My goal is not break neck speed but take my time and enjoy the ride, nature and people. I like to fly fish and I'm a photo buff also so going to make time for that. That extra gear weight will be spread across the 4x panniers. When I backpack in the wilderness for 3 to 10 days I carry a 70L pack, which includes room for my camera and fishing gear. I go pretty light but that's carrying everything on my back. I figure spreading the weight around 4x panneirs would be best for balance on the bike. I'm all ears if folks think differently though. Remember, I'm a back packer but not a bike tourer so I have a lot to learn.

I'll probably do some "credit card" touring through some areas but will be camping in between.
I think there are a wide variety of bikes that would fit this quite well. I am assuming you will use drop bars, as that is the norm in USA.

Thanks for mentioning Fairlight, I was not familiar with them. One thing would make me a bit nervous about them is that when I look at their website I do not see any photos of one with four panniers. Thus, I question if the frame would be too soft for conventional touring with four panniers if nobody has photos of it that way. And if you stay 220 pounds, that also means you need a pretty stiff frame when your gear is loaded on the bike.

The list of other bikes you are considering are all ones that have extensive use, thus should fit your needs quite well. I would not rule out the Trek 520 or a Fuji touring bike which would expand your list. If you built it up from the frame, Co-Motion would be a good option but would be somewhat more expensive.

Yes I heard you say not interested in titanium, but the Lynskey Backroad is a nice frame. You might want to give it a look. I am quite happy with my Lynskey, I built it up five years ago. They have made a lot of changes to the frame since mine was built, but overall it looks like none of the changes detracts from the goal of being a solid touring bike. When I bought mine, the fork was not included with the frame, I have a steel fork on mine but now it comes bundled with a carbon fork. I use 37mm tires and have 45mm fenders on mine. I have two steel touring bikes and the Lynskey, I consider the Lynskey to be my light touring bike.
https://lynskeyperformance.com/backr...ring-frameset/

With that many choices, I think you need to think about some details.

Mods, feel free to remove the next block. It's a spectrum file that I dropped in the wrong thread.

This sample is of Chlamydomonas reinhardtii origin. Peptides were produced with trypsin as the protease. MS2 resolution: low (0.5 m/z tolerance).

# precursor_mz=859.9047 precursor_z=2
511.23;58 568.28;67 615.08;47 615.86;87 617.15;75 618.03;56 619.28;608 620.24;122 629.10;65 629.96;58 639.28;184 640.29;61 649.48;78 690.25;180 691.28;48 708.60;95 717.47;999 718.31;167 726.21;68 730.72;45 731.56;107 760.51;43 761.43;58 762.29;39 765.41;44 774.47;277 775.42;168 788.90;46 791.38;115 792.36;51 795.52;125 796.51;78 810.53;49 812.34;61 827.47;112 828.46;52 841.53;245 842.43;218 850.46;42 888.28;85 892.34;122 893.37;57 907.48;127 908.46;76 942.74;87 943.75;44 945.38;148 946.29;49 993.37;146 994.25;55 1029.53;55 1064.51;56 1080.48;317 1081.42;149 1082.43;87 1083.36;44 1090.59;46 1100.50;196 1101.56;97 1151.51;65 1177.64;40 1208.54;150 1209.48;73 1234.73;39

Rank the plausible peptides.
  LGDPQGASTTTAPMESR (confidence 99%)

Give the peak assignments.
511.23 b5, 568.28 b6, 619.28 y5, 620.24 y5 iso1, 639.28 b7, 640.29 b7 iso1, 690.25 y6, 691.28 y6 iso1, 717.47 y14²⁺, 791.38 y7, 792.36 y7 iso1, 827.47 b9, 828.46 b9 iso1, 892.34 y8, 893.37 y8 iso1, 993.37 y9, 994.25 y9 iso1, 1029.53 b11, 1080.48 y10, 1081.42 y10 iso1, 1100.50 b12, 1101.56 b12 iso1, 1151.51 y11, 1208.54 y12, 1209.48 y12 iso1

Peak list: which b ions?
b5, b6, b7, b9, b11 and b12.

• Will the frame offer the size tires you may want if you also have fenders mounted?
  • Will you be using a dynohub? If you build it up from a frame, adding a dynohub is only the cost of the hub, minus the cost of the regular hub. But if you add that to a complete bike, then the price goes up.
  • Some will want a kickstand, some do not, if you want a stand will that void a warranty and can one be fitted to the frame. I have them on my steel touring bikes but do not have one on my titanium bike.
  • You said you are 64, I am 68, I find that in the past decade I raised my handlebars about 10 to 20mm and in a couple situations I shortened the reach on my bikes. Whatever you choose, anticipate wanting your handlebars higher or further back as you age more.
  • And you need to think about drive train, a 1X, 2X or a triple crank. I think you will find most experienced bike tourists that use four panniers will suggest a triple crank.

If you can test ride any of the bikes before buying, even if it is only riding around a parking lot, I would encourage you to do that.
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Old 12-05-22, 06:17 AM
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I don’t have a Surley, but on my TransAm ride this year, I sure saw a lot of them.

Derailleur equipped touring bikes are still very popular. So are rim brakes.

On the TransAm, I talked to three people — two were married and traveling together — with Pinion drive, but I was surprised that I didn’t talk to anyone with a Rohloff.

I am five years older than you and I like my triple chainrings and 34 tooth rear sprocket, but I still pushed up some hills in Appalachia and the Ozarks.

I like my 26X2 inch tires and, though I wavered about building up some 650b wheels, I just laced up another set of new 26ers last week. The bicycle industry is certainly trying to push 26” wheels and tires aside, but at my age I suspect I will be able to stay on them as long as I want to.

I haven’t read it, but Alee Dunham of Cyclingabout.com has an ebook that compares lots of touring bikes.